Soil Moisture and the Persistence of North American Drought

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  • 1 Department of Geology and Geophysics, Yale University, New Haven, Connecticut
  • | 2 Scripps Institution of Oceanography, La Jolla, California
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Abstract

We describe numerical sensitivity experiments exploring the effects of soil moisture on North American summertime climate using the NCAR CCMI, a 12-layer global atmospheric general circulation model. In particular. the hypothesis that reduced soil moisture may help induce and amplify warm, dry summers over midlatitude continental interiors is examined. Equilibrium climate statistics are computed for the perpetual July model response to imposed soil moisture anomalies over North America between 36° and 49°N. In addition, the persistence of imposed soil moisture anomalies is examined through use of the seasonal cycle mode of operation with use of various initial atmospheric states both equilibrated and nonequilibrated to the initial soil moisture anomaly.

The climate statistics generated by thew model simulations resemble in a general way those of the summer of 1988, when extensive heat and drought occurred over much of North America. A reduction in soil moisture in the model leads to an increase in surface temperature, lower surface pressure, increased ridging aloft, and a northward shift of the jet stream. Low-level moisture advection from the Gulf of Mexico is important in determining where persistent soil moisture deficits can be maintained. In seasonal cycle simulations, it lock longer for an initially unequilibrated atmosphere to respond to the imposed soil moisture anomaly, via moisture transport from the Gulf of Mexico, than when initially the atmosphere was in equilibrium with the imposed anomaly., i.e., the initial state was obtained from the appropriate perpetual July simulation. The results demonstrate the important role of soil moisture in prolonging and/or amplifying North American summertime drought.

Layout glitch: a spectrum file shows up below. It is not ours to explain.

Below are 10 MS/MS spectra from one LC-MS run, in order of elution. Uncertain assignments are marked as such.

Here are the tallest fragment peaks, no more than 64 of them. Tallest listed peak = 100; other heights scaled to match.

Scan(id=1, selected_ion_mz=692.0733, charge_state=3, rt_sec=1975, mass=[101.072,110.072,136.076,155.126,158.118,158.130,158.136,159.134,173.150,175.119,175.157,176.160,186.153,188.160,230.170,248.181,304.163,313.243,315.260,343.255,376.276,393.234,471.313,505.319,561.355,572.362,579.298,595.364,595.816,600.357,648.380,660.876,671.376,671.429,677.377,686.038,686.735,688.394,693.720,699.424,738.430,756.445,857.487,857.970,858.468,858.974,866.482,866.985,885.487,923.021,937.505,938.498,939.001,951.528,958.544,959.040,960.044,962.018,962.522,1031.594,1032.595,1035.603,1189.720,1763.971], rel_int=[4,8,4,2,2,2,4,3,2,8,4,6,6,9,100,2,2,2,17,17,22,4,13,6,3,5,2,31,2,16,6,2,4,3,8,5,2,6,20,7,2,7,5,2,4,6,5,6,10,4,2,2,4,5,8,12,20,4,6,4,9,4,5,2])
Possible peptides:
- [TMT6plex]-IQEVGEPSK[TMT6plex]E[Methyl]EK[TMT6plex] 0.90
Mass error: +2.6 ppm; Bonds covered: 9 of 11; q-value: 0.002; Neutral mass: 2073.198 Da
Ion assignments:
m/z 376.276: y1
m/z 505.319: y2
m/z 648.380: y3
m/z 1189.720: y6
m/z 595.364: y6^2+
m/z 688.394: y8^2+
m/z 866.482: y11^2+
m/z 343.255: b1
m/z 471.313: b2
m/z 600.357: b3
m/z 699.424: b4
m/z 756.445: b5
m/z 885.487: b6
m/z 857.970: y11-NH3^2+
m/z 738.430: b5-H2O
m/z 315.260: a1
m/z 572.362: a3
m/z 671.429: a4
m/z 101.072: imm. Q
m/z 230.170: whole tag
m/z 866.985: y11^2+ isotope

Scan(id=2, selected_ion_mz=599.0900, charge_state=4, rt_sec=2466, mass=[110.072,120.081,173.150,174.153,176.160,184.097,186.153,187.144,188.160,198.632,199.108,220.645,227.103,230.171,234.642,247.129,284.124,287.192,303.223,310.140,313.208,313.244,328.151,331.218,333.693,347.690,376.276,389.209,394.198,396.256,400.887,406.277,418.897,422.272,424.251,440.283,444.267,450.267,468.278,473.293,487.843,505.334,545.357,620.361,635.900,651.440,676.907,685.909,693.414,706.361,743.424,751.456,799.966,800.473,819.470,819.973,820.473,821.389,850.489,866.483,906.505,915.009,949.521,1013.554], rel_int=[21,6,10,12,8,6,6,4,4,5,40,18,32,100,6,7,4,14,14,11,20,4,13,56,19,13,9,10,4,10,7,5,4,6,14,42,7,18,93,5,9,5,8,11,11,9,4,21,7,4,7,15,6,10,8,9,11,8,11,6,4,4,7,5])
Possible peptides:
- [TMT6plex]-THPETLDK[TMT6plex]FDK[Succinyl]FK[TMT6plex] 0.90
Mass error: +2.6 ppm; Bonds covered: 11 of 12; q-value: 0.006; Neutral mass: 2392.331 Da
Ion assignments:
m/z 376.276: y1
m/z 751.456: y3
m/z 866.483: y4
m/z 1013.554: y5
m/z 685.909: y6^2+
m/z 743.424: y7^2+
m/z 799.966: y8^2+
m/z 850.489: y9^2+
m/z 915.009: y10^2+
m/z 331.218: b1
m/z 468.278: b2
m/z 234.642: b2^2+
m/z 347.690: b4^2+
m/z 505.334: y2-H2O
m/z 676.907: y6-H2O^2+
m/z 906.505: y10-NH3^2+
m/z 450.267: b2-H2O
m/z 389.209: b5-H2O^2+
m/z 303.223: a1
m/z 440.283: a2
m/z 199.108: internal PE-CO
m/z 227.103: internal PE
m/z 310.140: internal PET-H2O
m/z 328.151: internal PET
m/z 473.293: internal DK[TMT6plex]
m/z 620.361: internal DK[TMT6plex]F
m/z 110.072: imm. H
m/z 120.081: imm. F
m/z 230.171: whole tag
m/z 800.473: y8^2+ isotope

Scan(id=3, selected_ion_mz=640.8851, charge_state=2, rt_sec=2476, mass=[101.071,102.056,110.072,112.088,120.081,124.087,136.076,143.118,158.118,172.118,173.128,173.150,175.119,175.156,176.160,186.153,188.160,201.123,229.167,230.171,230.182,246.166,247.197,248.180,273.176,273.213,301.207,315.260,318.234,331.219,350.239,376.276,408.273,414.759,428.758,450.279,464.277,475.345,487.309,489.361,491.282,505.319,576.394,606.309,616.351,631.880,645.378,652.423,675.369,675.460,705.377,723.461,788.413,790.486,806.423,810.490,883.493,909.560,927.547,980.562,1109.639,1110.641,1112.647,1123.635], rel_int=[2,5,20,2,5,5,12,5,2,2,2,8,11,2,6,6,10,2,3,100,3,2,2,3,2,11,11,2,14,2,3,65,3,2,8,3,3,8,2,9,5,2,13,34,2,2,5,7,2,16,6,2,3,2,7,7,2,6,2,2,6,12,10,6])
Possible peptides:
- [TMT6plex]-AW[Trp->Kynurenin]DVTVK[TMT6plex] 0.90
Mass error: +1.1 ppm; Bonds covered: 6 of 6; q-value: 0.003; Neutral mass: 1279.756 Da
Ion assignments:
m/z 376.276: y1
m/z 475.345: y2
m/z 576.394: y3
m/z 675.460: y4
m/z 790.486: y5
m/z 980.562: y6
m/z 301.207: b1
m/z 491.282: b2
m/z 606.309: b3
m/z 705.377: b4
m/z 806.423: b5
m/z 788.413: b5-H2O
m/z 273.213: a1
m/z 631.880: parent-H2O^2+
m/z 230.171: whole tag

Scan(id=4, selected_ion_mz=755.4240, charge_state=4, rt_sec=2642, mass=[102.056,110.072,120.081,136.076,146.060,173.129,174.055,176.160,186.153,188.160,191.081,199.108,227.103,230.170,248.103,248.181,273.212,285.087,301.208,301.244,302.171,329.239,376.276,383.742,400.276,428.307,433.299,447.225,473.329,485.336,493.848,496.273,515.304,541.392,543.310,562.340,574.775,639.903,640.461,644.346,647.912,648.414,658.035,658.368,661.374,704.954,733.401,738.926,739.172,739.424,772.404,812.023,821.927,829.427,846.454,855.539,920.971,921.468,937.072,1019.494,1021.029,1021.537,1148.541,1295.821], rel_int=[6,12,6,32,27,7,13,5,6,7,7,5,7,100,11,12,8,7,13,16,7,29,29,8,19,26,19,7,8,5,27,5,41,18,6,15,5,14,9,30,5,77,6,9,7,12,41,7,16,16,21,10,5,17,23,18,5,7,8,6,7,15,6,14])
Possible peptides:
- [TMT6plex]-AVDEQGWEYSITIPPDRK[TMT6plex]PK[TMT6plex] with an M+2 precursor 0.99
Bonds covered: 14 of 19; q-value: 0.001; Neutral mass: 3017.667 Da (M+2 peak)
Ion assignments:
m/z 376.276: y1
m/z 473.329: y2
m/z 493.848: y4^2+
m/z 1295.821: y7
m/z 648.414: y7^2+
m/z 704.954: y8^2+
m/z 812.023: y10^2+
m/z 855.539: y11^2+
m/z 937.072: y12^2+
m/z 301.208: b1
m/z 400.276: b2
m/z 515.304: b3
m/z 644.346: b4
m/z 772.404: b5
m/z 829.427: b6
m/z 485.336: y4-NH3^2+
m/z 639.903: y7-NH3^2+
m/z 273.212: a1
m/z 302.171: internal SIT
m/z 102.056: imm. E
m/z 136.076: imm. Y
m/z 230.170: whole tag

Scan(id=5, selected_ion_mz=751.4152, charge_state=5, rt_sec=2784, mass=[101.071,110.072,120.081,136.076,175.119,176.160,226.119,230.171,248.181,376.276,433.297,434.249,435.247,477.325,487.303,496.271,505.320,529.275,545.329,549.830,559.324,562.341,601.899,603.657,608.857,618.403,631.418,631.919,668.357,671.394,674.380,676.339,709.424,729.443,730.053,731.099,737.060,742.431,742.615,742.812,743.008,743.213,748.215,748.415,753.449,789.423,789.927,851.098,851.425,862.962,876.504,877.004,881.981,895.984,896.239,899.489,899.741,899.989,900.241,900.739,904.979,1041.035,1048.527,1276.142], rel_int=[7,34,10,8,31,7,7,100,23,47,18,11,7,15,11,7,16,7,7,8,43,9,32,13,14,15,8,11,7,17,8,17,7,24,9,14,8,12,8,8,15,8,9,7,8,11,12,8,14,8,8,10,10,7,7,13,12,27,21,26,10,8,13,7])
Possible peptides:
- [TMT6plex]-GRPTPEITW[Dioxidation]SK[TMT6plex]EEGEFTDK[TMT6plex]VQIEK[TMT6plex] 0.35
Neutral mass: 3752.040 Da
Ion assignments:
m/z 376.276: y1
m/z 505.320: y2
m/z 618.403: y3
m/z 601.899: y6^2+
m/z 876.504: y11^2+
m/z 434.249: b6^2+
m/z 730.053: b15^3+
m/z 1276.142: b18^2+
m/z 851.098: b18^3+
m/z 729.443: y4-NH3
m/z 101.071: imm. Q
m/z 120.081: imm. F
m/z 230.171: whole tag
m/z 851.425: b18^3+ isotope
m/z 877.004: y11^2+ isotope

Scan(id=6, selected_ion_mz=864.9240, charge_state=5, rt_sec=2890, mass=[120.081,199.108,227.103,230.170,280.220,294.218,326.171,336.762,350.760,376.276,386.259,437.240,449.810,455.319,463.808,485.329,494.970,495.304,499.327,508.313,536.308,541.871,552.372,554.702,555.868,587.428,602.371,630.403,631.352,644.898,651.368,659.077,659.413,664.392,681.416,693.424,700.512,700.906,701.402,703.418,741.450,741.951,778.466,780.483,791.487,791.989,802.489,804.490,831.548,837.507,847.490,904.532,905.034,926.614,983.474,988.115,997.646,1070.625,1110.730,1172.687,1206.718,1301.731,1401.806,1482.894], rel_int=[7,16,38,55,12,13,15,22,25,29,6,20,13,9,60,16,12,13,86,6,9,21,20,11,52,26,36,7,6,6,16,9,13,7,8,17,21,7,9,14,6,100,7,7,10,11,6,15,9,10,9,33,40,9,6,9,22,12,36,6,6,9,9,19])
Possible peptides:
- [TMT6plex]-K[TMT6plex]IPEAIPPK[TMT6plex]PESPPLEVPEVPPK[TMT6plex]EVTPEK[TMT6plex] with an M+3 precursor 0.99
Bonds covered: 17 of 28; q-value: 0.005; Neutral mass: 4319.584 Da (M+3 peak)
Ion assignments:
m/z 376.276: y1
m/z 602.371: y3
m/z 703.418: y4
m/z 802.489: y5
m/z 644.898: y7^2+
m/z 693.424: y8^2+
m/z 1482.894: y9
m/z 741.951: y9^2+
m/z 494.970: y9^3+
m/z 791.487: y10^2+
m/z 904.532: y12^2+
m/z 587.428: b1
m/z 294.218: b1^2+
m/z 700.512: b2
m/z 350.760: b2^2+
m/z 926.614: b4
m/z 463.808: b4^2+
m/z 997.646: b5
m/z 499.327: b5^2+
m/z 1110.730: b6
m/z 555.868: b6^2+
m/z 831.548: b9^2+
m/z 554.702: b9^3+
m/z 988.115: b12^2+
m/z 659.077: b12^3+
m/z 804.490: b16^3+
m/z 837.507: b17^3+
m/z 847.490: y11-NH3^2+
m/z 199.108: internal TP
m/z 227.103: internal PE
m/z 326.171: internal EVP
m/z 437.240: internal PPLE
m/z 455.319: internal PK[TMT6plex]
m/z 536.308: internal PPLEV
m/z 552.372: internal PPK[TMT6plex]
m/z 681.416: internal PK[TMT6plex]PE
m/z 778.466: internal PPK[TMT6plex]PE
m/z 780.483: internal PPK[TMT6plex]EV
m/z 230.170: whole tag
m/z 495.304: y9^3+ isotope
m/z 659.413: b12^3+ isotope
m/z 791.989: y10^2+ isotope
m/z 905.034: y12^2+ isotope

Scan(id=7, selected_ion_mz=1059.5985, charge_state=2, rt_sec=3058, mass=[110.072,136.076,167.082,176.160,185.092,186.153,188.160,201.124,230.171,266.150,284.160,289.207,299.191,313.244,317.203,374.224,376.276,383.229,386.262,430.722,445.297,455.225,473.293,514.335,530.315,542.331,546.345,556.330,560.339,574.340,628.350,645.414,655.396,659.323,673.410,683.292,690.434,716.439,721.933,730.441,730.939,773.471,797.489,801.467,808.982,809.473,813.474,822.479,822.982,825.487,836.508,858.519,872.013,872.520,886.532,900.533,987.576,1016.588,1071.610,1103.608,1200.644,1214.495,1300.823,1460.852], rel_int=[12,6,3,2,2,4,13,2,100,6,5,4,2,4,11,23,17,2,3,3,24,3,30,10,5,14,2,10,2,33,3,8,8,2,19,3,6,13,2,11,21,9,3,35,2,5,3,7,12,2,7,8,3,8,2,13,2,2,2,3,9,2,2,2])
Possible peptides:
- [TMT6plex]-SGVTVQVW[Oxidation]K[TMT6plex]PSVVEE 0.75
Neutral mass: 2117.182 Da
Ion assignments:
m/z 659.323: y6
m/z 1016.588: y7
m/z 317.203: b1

Abstract

We describe numerical sensitivity experiments exploring the effects of soil moisture on North American summertime climate using the NCAR CCMI, a 12-layer global atmospheric general circulation model. In particular. the hypothesis that reduced soil moisture may help induce and amplify warm, dry summers over midlatitude continental interiors is examined. Equilibrium climate statistics are computed for the perpetual July model response to imposed soil moisture anomalies over North America between 36° and 49°N. In addition, the persistence of imposed soil moisture anomalies is examined through use of the seasonal cycle mode of operation with use of various initial atmospheric states both equilibrated and nonequilibrated to the initial soil moisture anomaly.

The climate statistics generated by thew model simulations resemble in a general way those of the summer of 1988, when extensive heat and drought occurred over much of North America. A reduction in soil moisture in the model leads to an increase in surface temperature, lower surface pressure, increased ridging aloft, and a northward shift of the jet stream. Low-level moisture advection from the Gulf of Mexico is important in determining where persistent soil moisture deficits can be maintained. In seasonal cycle simulations, it lock longer for an initially unequilibrated atmosphere to respond to the imposed soil moisture anomaly, via moisture transport from the Gulf of Mexico, than when initially the atmosphere was in equilibrium with the imposed anomaly., i.e., the initial state was obtained from the appropriate perpetual July simulation. The results demonstrate the important role of soil moisture in prolonging and/or amplifying North American summertime drought.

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